As a viewer, I personally feel I can only asked to suspend disbelief through so many layers of the narrative. I’m OK with quirky characters. I’m OK with pretentious teenagers. I’m OK with movie families that don’t quite seem grounded in reality but are ‘close enough’ for purposes of the story. But when you fold something like full-blown dementia into the tale I tend to draw a line. It isn’t because I don’t like stories that explore a curious mental state; I find them fascinating. Rather, I believe these tales need a very strong grounding in honesty for them to be relatable; if they’re not, then it all falls down like a cheaply built house of cards.
(NOTE: The following review will contain minor spoilers necessary solely for the discussion of plot and/or characters. If you’re the kind of reader who prefers a review entirely spoiler-free, then I’d encourage you to skip down to the last three paragraphs for my final assessment. If, however, you’re accepting of a few modest hints at ‘things to come,’ then read on …)
Emanuel (played by a comely Kaya Scodelario) is hardly your ordinary teenager. Her mother died giving birth to her, and that grim reality has colored how she sees the greater world-at-large. At work as a clerk in the town drug store, she’s smitten with the idea of constantly antagonizing her colleagues; and, at home, she’s always doing the same to her father (Alfred Molina) and stepmother (Frances O’Connor). However, a mysterious new neighbor named Linda (Jessica Biel) suddenly presents her with an unusual opportunity to confront the questions of her own quirky mental state while perhaps helping to save the woman from a devastating future.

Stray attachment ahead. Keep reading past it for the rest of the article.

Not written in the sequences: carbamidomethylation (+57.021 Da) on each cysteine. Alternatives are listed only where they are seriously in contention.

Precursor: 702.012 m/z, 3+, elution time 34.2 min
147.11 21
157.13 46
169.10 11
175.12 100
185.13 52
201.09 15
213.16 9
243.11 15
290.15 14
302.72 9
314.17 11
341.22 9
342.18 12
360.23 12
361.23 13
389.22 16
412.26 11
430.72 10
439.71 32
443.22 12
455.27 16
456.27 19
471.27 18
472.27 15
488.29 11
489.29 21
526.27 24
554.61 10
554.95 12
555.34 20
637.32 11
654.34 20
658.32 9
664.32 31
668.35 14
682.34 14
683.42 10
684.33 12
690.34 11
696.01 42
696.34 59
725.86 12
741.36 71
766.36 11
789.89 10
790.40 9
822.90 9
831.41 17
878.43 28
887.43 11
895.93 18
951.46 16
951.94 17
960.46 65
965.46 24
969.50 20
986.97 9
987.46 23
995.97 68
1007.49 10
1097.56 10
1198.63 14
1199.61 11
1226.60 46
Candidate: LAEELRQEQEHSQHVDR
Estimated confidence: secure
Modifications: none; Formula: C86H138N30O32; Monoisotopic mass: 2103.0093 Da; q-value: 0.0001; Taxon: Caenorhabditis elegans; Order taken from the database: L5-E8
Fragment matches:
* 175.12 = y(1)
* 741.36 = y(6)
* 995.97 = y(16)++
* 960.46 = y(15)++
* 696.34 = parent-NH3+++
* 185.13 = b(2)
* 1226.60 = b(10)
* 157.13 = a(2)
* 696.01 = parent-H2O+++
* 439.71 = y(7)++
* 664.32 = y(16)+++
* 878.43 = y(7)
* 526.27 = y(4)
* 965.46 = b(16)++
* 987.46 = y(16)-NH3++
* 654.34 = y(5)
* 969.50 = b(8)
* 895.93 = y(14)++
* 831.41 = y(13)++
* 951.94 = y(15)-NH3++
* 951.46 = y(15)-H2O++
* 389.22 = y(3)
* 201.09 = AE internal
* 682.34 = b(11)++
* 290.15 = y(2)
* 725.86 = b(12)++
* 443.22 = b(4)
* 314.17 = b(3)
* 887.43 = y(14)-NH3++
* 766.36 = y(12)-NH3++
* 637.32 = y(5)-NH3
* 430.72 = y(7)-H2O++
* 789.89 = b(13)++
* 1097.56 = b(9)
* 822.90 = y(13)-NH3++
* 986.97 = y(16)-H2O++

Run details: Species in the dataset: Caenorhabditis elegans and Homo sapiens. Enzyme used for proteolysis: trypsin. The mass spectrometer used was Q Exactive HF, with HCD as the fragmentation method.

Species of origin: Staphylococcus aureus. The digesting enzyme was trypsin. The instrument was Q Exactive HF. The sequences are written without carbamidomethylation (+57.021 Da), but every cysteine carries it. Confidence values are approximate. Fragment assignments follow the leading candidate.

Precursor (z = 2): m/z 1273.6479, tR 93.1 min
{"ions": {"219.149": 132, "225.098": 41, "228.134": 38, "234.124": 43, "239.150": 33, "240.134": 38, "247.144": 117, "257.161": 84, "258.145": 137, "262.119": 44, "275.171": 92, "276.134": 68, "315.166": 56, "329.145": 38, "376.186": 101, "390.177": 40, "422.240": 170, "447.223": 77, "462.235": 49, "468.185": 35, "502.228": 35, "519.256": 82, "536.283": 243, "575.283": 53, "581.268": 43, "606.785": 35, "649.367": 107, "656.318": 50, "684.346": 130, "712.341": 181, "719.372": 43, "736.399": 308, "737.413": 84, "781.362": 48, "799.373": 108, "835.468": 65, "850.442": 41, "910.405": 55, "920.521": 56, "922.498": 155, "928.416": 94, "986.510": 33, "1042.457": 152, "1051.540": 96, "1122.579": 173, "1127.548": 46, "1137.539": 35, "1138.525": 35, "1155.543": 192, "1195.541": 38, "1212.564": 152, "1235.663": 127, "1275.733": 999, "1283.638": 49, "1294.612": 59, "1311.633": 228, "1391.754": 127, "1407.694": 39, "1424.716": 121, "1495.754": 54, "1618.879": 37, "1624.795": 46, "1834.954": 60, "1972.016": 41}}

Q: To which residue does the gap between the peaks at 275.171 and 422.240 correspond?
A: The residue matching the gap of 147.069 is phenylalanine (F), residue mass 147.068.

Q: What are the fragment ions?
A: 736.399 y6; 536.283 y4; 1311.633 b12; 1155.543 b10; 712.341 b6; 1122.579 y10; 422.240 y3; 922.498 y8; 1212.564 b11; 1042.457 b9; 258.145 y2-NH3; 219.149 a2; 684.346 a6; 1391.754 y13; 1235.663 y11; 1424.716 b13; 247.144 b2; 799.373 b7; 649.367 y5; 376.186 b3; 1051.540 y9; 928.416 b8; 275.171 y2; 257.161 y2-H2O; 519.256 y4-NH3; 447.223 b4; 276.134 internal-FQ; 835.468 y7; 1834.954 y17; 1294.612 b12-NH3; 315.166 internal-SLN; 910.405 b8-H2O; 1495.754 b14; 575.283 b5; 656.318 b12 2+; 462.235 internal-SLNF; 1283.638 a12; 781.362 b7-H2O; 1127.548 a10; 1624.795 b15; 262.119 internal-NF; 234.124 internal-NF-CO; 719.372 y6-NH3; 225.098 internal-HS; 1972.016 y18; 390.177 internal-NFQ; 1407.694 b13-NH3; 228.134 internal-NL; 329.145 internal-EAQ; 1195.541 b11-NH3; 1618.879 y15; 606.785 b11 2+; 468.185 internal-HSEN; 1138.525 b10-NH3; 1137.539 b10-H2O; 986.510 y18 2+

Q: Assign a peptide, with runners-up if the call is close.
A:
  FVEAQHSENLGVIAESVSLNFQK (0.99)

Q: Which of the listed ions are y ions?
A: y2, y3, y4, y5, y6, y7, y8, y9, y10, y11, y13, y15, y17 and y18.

I couldn’t begin to recount all of the problems I had with THE TRUTH ABOUT EMANUEL in any concise fashion, but I will say this: writer/director Francesca Gregorini did an impressive job chucking everything put the kitchen sink in here. (Oh, yeah: there WAS a scene with the kitchen sink!) There are many film influences at work here. There’s also a willingness to discuss some very uncomfortable subjects like sanity and post-partum depression. Still, despite the overabundance of psychological moodiness, TRUTH feels surprisingly empty. Its stylish visuals only add up to a revelation that doesn’t so much involve Emanuel as it does Linda. Liking the characters but hating their predicament as much as I did was the only reason I hung with this thing for its largely uneventful 96 minutes.
As best as I can surmise, it would seem that Gregorini believes in a world wherein two wrongs make a right. Both of these lead women – Scodelario and Biel – are mentally troubled, far more than one assumes is the norm; but, together, they’re destined for a cure. For the life of me, I can’t see how two mentally-askew women (of this magnitude) is supposed to come up with a single sane mind, but I think that’s what the final scene intended audiences to take away from this. My experience in reality has been that two misfits holed up together generally is not a good practice, but, then again, I don’t live in the movies. I just write about them.